They were unable to defend the Capitol for at least 20 minutes while they recovered, video showed, according to the F.B.I. Two other officers who were assaulted “described the spray to their face as a substance as strong as, if not stronger than, any version of pepper spray they had been exposed to during their training as law enforcement officers,” the F.B.I. said, and one said she had scabs on her face for weeks.
Officer Sicknick was later rushed to a hospital, where he died. Investigators opened a homicide investigation immediately after the death of the officer, a 42-year-old Air National Guard veteran who served in Saudi Arabia and Kyrgyzstan.
Both officers and rioters deployed spray, mace and other irritants during the attack. Given that evidence, prosecutors brought assault charges rather than a murder charge, law enforcement officials said, speaking on the condition of anonymity to discuss a continuing investigation.
It remains unclear whether Officer Sicknick died because of his exposure to the spray. On Jan. 7, the day that he died, the Capitol Police said in a statement that he “was injured while physically engaging with protesters” at the riot and then “returned to his division office and collapsed.”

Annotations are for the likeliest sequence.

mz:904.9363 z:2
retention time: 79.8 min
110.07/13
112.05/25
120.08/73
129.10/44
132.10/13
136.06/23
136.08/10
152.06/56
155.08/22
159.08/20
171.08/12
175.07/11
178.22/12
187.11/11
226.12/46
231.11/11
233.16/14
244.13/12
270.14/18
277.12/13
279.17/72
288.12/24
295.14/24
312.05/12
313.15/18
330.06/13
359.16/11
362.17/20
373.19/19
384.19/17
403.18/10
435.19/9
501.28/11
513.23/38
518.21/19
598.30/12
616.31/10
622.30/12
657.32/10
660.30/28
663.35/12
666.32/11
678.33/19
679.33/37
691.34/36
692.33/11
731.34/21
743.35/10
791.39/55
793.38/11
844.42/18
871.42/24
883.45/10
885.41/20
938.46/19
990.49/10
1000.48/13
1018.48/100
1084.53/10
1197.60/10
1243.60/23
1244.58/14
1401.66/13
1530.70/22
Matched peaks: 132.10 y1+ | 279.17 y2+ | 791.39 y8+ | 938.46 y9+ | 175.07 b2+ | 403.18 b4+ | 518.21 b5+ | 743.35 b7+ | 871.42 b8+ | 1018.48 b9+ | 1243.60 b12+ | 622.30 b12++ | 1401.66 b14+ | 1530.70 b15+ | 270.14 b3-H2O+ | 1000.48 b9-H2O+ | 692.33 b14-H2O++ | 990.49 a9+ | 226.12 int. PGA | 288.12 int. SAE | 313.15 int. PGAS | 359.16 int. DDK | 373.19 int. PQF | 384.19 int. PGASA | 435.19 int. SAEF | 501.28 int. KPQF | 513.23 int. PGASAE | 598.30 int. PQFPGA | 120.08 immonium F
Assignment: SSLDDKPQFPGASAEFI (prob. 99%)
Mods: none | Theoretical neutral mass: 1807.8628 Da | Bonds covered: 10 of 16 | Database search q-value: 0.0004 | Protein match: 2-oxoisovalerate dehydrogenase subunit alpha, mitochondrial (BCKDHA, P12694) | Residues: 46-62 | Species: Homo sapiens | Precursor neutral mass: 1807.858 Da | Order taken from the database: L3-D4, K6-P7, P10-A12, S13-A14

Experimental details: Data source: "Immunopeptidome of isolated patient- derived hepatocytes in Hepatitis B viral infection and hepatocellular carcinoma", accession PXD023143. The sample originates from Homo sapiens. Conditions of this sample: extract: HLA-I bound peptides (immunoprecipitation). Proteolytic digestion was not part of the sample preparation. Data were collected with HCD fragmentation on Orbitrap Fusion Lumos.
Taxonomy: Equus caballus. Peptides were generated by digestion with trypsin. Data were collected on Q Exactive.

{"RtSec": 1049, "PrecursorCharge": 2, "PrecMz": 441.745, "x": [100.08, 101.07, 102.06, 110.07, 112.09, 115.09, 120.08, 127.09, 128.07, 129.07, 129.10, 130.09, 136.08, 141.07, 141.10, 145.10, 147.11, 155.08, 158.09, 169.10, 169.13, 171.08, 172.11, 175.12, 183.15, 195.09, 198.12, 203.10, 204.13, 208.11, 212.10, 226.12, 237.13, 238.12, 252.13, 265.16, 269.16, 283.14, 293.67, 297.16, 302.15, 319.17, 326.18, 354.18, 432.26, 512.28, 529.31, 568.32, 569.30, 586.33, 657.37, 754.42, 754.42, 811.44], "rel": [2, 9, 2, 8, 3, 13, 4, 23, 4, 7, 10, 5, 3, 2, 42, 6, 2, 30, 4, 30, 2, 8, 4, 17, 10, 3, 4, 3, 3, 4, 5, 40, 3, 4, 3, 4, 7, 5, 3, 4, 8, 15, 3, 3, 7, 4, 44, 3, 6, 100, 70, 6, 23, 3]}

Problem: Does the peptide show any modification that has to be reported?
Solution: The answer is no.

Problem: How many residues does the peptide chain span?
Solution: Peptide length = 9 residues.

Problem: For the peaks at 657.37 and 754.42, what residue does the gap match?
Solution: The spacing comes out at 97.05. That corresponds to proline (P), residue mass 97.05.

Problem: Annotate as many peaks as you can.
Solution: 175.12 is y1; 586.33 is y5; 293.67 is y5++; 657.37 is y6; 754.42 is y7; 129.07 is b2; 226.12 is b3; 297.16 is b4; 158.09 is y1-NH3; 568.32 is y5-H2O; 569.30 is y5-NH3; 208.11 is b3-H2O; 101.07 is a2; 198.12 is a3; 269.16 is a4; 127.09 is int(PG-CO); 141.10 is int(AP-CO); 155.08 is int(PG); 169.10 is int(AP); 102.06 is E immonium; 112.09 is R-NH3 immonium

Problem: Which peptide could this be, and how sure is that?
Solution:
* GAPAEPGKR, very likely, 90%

In the hours after Officer Sicknick was taken to the hospital, Capitol Police officials initially said that he had been struck with a fire extinguisher, but later said that his death was not caused by blunt force trauma. In the following days, investigators homed in on the potential role of an irritant as a primary factor in his death.
The arrests came weeks after investigators pinpointed one of the men in a video of the riot, in which he was seen attacking officers with an unidentified spray, according to two law enforcement officials.
After the F.B.I. posted fliers with photographs of Mr. Khater and Mr. Tanios seeking information about the Jan. 6 attack, a tipster told the F.B.I. that the two men had grown up together in New Jersey.